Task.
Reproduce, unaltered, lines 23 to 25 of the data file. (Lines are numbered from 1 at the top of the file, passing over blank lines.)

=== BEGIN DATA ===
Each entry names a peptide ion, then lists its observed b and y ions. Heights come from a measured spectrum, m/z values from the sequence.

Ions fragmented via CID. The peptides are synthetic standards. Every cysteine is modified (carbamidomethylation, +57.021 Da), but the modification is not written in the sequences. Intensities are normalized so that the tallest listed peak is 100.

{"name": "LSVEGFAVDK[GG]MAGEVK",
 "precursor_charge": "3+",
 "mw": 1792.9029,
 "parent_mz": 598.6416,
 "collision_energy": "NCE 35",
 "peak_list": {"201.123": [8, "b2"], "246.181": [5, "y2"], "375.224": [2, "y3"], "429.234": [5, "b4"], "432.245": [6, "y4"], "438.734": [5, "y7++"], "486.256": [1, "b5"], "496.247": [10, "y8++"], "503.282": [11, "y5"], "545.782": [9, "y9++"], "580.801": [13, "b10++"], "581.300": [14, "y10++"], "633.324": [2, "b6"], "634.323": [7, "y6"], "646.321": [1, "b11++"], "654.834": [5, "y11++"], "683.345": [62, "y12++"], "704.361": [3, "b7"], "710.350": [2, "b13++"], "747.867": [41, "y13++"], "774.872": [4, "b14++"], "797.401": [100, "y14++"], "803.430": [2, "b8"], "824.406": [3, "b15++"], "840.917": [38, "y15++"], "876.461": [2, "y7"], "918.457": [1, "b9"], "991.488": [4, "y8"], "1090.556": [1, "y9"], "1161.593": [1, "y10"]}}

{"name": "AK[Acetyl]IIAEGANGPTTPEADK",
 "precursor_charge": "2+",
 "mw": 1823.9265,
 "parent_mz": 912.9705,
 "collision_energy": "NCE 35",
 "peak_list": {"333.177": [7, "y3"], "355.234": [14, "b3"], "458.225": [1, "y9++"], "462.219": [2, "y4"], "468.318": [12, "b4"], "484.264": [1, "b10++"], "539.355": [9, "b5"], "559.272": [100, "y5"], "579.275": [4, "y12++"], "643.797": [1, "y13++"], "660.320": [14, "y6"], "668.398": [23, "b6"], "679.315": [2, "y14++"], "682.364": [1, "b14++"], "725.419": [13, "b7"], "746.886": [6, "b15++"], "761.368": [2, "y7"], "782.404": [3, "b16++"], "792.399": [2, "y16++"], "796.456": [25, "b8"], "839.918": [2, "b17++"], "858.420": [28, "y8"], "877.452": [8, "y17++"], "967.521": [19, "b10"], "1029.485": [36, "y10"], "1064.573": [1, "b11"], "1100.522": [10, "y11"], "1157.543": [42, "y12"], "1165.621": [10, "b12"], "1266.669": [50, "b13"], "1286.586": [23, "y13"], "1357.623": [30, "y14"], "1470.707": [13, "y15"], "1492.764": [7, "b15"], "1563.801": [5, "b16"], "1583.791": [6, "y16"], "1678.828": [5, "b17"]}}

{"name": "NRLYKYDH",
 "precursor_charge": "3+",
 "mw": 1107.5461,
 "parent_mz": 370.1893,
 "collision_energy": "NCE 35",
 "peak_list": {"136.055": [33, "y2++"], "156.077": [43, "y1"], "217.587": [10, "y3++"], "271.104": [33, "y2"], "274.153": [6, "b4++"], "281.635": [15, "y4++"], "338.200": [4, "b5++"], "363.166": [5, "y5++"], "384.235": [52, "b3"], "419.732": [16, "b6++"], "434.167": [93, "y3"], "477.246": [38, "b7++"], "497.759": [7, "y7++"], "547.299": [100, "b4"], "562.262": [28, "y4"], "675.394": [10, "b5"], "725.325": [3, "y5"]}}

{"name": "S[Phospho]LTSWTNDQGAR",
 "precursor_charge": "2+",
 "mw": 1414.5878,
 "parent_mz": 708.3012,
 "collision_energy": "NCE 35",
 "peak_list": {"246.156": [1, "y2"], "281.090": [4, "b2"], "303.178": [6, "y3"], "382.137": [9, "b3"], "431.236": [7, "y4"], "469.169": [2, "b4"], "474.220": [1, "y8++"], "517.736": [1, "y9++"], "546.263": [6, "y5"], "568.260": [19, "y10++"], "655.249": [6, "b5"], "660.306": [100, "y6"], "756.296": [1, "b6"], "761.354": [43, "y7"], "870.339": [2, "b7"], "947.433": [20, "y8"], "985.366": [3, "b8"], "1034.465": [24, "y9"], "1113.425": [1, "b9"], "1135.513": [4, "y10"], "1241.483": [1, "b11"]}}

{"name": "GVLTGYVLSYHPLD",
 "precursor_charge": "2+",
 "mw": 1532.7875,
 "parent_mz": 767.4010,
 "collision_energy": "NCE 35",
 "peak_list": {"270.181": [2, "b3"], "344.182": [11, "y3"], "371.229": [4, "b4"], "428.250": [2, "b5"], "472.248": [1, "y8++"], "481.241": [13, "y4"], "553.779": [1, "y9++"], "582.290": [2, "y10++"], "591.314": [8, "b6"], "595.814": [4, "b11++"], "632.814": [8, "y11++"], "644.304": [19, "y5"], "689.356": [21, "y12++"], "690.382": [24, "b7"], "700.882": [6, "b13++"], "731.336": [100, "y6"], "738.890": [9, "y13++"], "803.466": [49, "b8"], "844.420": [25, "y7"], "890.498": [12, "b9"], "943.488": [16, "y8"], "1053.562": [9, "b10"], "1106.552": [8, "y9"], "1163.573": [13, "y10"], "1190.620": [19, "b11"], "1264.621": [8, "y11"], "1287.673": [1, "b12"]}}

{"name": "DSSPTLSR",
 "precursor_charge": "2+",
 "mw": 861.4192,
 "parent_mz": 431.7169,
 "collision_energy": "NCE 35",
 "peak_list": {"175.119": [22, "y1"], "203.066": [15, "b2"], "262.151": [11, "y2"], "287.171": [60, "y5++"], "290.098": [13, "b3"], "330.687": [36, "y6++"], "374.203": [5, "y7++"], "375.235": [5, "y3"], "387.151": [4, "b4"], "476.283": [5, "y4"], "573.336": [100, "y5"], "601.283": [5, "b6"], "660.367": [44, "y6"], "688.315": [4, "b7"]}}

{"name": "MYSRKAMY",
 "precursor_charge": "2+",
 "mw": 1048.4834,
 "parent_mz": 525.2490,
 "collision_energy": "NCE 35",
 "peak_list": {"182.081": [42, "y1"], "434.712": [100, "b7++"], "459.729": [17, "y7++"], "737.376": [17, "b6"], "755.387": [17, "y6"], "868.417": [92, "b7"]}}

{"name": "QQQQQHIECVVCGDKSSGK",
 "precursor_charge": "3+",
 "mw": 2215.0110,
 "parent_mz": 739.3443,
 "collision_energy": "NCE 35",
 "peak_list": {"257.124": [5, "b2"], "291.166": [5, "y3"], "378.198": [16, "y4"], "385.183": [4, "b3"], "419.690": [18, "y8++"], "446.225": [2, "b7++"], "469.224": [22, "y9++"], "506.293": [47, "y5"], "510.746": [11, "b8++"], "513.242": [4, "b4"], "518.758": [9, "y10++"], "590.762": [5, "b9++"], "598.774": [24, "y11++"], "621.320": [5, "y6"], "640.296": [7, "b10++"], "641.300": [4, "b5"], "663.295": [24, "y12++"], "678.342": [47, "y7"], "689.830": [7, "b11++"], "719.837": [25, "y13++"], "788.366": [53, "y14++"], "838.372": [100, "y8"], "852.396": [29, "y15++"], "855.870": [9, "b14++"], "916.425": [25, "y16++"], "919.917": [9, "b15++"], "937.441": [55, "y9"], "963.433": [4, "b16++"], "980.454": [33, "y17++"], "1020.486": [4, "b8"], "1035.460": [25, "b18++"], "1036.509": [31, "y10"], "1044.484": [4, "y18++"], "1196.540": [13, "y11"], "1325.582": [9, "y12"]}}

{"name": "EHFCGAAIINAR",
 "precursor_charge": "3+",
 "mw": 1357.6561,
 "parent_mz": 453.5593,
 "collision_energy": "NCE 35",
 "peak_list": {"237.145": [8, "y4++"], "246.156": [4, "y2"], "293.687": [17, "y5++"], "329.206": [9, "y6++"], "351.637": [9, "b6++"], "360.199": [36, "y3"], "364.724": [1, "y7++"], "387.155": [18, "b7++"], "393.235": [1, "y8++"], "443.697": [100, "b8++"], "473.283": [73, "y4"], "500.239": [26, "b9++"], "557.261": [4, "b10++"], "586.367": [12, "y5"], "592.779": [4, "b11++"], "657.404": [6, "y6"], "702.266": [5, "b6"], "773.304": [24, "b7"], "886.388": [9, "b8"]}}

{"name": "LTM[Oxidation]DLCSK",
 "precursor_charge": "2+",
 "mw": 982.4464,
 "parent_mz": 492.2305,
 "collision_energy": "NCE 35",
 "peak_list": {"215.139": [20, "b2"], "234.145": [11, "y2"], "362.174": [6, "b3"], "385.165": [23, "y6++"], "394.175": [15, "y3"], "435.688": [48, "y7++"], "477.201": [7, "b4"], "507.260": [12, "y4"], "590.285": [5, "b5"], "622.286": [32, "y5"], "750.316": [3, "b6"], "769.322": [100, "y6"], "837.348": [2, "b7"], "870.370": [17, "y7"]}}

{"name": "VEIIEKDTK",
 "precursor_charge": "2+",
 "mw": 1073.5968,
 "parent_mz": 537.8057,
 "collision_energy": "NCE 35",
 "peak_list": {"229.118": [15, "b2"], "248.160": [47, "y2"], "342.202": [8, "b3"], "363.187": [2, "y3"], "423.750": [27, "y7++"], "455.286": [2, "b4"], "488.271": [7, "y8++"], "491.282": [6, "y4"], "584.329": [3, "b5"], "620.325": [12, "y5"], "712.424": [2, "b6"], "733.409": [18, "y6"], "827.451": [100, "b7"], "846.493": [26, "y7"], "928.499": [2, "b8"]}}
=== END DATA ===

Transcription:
 "mw": 1414.5878,
 "parent_mz": 708.3012,
 "collision_energy": "NCE 35",